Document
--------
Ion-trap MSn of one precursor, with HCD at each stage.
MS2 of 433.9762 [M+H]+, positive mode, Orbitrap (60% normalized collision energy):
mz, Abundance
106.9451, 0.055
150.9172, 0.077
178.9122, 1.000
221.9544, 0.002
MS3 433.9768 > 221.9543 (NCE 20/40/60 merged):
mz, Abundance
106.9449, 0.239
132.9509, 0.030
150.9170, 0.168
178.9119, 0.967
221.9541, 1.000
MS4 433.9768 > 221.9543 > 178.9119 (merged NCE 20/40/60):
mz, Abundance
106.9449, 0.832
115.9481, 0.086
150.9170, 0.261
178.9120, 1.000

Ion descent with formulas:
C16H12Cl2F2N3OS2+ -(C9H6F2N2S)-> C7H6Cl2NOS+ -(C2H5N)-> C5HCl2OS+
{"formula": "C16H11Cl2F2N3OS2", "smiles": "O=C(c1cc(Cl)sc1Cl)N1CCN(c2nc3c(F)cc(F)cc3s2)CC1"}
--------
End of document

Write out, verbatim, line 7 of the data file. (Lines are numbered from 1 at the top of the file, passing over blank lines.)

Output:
221.9544, 0.002